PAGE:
In honor of international open access week, which is October 23-29th, I decided to devote this month’s column to demystifying open access.
What is open access?
According to the Scholarly Publishing and Academic Resources Coalition (SPARC), open access is the “free, immediate, online availability of research articles coupled with the rights to use these articles fully in the digital environment.”
What does this actually mean?
Open access removes the legal, financial and technical barriers to reading, downloading and reusing research articles.
While open access publishing models vary, SPARC considers the terms of the Creative Commons Attribution license (CC BY), the standard for open access. This license grants users the right to share and adapt the material for any purpose, including commercial, provided they properly attribute the authors. Several major open access publishers, including BioMed Central and PLoS, apply the CC BY license to the articles that they publish.
How can I make my article open access?
There are two primary mechanism by which you can make an article open access: submit your article to either an exclusive (all content open access) or hybrid (some content open access) open access journal; or deposit your final peer-reviewed manuscript in an institutional or discipline repository, such as PubMed Central. The latter option can only be done with the permission of the journal that has accepted your article for publication. This can be written into your author’s agreement.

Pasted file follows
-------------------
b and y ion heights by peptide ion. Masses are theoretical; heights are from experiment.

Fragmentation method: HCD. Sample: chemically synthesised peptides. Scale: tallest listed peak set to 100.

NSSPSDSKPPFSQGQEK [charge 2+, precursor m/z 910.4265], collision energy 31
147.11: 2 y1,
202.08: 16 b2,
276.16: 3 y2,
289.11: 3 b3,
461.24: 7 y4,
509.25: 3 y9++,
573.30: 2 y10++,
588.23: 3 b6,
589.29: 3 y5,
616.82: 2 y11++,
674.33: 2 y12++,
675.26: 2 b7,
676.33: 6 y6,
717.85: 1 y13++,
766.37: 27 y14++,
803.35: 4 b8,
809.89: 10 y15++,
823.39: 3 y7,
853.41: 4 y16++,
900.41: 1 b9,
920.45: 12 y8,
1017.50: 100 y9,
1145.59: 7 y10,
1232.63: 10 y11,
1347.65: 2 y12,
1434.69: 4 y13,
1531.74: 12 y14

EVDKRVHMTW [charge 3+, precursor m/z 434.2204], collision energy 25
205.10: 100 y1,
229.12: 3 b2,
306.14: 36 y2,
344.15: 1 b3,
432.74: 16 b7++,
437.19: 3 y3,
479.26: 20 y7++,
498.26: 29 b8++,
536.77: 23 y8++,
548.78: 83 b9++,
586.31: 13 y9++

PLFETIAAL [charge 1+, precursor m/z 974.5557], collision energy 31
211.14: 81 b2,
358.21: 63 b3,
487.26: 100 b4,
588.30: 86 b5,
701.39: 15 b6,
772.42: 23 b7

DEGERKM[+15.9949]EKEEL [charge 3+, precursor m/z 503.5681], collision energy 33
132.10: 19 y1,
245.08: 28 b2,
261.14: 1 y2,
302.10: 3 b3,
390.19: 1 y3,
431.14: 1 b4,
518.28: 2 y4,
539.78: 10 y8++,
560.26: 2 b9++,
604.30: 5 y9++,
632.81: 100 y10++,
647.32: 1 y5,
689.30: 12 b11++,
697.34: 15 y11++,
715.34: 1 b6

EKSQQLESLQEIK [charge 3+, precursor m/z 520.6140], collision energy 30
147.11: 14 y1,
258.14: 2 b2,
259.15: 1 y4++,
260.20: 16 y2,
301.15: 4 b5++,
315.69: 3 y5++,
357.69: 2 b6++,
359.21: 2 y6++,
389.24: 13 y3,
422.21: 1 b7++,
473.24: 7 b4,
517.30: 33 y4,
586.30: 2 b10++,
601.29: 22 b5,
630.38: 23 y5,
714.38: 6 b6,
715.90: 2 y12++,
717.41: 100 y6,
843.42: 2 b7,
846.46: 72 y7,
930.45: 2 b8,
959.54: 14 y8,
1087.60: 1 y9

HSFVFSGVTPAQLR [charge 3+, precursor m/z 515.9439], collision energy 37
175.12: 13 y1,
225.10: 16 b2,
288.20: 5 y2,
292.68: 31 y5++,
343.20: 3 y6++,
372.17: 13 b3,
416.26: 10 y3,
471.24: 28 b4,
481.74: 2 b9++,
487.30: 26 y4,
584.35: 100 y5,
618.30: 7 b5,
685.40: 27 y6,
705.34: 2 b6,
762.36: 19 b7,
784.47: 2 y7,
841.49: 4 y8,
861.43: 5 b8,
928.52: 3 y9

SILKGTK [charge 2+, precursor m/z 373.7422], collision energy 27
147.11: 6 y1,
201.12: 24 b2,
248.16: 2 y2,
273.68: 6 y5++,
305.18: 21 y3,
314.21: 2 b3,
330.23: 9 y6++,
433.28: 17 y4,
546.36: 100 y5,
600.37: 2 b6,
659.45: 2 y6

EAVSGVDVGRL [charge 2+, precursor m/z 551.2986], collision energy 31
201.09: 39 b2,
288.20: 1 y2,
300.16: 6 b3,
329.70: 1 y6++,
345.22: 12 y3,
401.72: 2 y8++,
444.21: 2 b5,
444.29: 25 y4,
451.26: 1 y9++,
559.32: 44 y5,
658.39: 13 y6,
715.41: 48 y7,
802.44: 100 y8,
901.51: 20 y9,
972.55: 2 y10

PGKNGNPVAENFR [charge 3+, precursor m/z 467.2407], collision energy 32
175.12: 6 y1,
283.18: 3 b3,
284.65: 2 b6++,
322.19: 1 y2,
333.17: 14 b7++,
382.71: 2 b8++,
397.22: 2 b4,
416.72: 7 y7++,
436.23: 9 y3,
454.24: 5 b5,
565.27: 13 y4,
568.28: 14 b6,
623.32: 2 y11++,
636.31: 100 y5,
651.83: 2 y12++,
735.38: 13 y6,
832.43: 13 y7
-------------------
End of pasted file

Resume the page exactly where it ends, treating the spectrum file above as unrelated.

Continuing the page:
Some open access journal charge authors an article processing charge (APC). These charges allow the journal to cover the costs of publishing, and range from hundreds to thousands of dollars. Reputable open access journals collect APCs only after an article has been peer-reviewed and accepted for publication. Many funders allow grant funds to be used to cover the cost of publishing in an open access journal.
Tufts Libraries have memberships with select open access publishers and journals; Tufts authors who publish in these journals can receive a discount on their APCs. For more information, see OA Support at Tufts.
Why would I pay to publish in an open access journal?
Open access expands your audience by allowing anyone, not just those who are willing or able to pay for a journal subscription or individual article, to read your article. A broad audience means your work receives more recognition, and may be used in novel ways that you did not anticipate.
Where can I learn more about open access publishing and choosing a journal for my manuscript?
For more information about choosing where to publish, including resources to evaluate open access journals, see ‘Where to Publish’ in our Measuring Research Impact guide, or contact me (email@example.com).